The Egyptian government is using emergency state courts and anti-terrorism laws to detain and prosecute activists, journalists, and human rights defenders under the guise of protecting Egypt from “terrorists and drug traffickers.” These proceedings violate international human rights law because the counter-terrorism judicial courts rarely offer a fair trial or appeal process, and the trials often result in capital punishment. Egypt is using these counter-terrorism courts to silence dissent to President Abdel Fattah al-Sisi’s government.
Egypt dramatically expanded its definition of terrorism when it passed Law 95 of 2015 for Confronting Terrorism. The Egyptian counter-terrorism law exceeds the definition of terrorism adopted by the UN Security Council by designating an act of terrorism as any “use of force or violence or threat or terrorizing” that aims to “disrupt general order” or the work of public authorities; endanger the safety or security of society; or harm other people, the environment, peace, or “national unity.” Under this definition, typically lawful acts of civil disobedience could be construed as terrorism and prosecuted accordingly. The law also affects any person or group identified by the government in the Terrorist Entities Law (2015), which relies on a similarly ambiguous definition of terrorism and allows for courts to approve a prosecutor’s nomination to designate individuals or groups as terrorists. Law 95 further expands prosecutors’ powers, going so far as to allow warrantless detentions of suspected terrorists for up to eight days without judicial review.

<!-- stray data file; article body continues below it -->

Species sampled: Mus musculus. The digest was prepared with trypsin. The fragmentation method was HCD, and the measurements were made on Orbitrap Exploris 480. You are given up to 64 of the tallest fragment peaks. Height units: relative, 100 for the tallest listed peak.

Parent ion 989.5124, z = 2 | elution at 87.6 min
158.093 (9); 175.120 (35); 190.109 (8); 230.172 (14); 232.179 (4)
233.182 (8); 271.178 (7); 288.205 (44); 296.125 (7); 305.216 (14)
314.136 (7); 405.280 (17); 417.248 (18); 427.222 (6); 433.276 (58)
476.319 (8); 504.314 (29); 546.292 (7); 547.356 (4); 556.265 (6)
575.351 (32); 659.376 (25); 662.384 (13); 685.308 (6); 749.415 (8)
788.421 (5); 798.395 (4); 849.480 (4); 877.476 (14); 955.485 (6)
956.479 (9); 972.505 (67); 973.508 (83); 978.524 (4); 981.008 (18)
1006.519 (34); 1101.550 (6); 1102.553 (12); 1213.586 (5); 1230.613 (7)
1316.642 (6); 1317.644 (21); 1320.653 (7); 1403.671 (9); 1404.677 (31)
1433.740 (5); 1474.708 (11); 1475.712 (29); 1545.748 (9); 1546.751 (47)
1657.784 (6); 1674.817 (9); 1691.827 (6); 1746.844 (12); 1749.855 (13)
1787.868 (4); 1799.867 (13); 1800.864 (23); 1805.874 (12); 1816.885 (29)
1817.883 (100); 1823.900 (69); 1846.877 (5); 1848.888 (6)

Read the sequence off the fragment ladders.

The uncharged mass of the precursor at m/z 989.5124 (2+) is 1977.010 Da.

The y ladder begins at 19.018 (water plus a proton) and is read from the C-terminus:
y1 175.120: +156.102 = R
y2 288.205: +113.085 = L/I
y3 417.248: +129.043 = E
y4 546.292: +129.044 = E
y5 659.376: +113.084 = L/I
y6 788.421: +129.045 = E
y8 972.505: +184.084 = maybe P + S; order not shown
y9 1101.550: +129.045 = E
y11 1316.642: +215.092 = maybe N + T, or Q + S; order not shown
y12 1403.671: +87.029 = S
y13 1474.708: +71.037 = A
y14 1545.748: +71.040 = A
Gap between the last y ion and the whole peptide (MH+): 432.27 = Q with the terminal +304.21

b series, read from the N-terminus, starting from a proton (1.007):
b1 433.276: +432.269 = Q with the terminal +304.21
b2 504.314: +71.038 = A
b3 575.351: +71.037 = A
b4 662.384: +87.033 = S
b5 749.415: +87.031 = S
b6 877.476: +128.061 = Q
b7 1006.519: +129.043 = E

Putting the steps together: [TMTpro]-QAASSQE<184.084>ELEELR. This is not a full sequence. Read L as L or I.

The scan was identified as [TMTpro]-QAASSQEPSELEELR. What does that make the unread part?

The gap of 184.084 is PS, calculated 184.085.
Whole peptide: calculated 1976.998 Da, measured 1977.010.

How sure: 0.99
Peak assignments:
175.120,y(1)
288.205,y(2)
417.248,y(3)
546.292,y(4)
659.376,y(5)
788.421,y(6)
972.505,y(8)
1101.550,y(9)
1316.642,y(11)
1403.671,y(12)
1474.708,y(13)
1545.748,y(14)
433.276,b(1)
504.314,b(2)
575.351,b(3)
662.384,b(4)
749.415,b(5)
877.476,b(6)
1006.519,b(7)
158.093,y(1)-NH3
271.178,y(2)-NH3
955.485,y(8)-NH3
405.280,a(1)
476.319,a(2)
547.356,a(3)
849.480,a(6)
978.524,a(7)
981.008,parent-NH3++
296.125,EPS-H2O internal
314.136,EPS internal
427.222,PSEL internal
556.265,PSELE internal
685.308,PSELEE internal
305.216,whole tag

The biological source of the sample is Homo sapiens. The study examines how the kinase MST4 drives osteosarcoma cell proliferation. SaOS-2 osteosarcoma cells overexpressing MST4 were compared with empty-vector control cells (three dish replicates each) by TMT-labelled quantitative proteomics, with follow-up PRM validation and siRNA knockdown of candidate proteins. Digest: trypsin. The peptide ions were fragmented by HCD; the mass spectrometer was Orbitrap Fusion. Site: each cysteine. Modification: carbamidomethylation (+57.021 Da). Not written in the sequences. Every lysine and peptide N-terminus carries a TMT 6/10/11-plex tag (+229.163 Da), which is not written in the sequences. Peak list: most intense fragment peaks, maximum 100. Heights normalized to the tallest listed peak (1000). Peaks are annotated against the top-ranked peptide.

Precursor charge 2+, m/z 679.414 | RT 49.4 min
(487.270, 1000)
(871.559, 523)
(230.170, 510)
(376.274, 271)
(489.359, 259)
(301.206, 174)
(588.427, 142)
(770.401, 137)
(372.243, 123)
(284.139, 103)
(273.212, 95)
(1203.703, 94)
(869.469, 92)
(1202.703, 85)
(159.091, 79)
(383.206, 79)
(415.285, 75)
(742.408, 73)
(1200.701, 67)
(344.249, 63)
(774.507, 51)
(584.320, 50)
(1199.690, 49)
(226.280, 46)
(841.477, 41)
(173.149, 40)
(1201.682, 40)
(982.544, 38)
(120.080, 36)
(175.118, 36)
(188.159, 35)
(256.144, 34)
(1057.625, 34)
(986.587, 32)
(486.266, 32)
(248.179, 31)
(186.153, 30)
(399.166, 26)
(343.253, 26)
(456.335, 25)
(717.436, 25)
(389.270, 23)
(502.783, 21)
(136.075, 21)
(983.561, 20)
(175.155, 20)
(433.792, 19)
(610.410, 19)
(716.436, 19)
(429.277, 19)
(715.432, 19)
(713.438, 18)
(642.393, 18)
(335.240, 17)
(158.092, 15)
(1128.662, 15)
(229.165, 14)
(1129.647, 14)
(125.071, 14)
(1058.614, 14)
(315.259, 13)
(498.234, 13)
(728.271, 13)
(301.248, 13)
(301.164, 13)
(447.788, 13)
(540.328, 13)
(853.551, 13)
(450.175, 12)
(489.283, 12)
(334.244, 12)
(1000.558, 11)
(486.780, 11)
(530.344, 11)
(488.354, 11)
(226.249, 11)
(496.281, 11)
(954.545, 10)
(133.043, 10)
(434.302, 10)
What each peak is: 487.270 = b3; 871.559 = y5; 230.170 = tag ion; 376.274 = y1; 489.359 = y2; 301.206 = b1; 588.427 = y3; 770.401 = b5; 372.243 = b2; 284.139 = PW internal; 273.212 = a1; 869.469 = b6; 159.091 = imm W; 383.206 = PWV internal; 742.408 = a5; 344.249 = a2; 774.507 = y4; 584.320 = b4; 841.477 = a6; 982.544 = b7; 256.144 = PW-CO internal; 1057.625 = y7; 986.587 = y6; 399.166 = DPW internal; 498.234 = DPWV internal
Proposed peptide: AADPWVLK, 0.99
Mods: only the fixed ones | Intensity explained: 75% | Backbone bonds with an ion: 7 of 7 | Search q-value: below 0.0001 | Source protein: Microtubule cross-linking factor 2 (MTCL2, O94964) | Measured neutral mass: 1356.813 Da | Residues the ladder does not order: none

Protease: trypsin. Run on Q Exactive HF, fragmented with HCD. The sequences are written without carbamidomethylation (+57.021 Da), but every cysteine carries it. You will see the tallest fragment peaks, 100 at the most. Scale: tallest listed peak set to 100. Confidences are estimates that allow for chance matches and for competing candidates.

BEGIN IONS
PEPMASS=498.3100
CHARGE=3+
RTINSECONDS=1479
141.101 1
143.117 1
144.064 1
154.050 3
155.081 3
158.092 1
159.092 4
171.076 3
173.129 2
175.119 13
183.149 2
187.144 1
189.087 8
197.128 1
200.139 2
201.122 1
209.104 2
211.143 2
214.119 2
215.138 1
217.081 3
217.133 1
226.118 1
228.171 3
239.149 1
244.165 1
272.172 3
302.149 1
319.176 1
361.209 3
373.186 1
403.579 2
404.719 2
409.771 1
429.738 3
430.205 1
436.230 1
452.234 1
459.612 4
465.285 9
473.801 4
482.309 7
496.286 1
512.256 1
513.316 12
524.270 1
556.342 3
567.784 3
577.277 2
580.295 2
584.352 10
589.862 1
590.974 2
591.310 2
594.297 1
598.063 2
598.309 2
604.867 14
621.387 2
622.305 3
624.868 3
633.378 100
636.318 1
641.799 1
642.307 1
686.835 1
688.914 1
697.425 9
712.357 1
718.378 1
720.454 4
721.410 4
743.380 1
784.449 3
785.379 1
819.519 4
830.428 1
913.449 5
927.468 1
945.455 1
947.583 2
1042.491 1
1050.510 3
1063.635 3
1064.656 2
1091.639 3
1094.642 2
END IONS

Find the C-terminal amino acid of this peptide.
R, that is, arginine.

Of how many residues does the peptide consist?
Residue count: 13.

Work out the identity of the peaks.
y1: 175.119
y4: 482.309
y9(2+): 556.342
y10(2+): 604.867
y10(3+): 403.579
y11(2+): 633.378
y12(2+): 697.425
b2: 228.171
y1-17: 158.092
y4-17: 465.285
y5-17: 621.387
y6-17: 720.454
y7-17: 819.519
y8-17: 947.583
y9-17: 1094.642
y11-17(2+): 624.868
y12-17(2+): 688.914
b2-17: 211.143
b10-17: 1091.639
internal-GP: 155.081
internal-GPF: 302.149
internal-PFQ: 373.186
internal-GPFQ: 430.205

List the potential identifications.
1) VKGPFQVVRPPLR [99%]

Egyptian authorities’ abusive use of counter-terrorism laws and courts have only increased since the passage of the above laws. Journalists, bloggers, human rights and labor activists, and other peaceful critics of the regime have been the primary targets of this extended counter-terrorism crackdown. Those accused of violating Egypt’s 2015 counter-terrorism law are transferred to Emergency State Security Courts, a parallel system opened in October 2017 to address terrorism and drug trafficking in response to a declared state of emergency. These extrajudicial courts are overseen by a special prosecutorial branch, the Supreme State Security Prosecution, which has charged several activists for aiding or joining a banned terrorist group or “spreading false news.”
Under Article Six of the International Covenant on Civil and Political Rights (ICCPR), all persons have the inherent right to life, and in countries that still practice capital punishment, the death sentence should only be carried out for the most serious crimes. Anyone sentenced to death always maintains their right to amnesty, pardon, or commutation of the sentence. Pursuant to Article Fourteen of the ICCPR, all persons shall receive equal treatment in court, and each is entitled to a fair, public hearing before a “competent, independent and impartial tribunal” with the right to appeal or receive judicial review of verdicts. Article Ninety-seven of Egypt’s 2014 Constitution forbids the use of extraordinary courts. Finally, Security Council Resolution 1624 (2005) emphasizes states’ responsibilities to ensure any measures enacted to address terrorism do not violate international law, especially international human rights law.
In a joint statement last fall, seventeen independent UN human rights experts condemned the use of Egypt’s anti-terrorism laws to systematically attack human rights activists. An unusually high number of signatories supported the statement, in which the case of a women’s rights activist, Amal Fathy, was prominently criticized. Ms. Fathy was charged, inter alia, for terrorism and “publishing fake news” while promoting women’s rights. The UN experts described the targeting of activists such as Ms. Fathy as evidence that the Egyptian government is using the guise of counter-terrorism to squash legitimate and peaceful political dissent. The ICCPR, the UN Security Council Resolution 1624, and Egypt’s own constitution, clearly support their assertion. The Egyptian government is in violation of its international and national responsibilities to provide fair criminal proceedings and preserve human rights. The government should suspend all open cases and cease the use of its extraordinary counter-terrorism courts.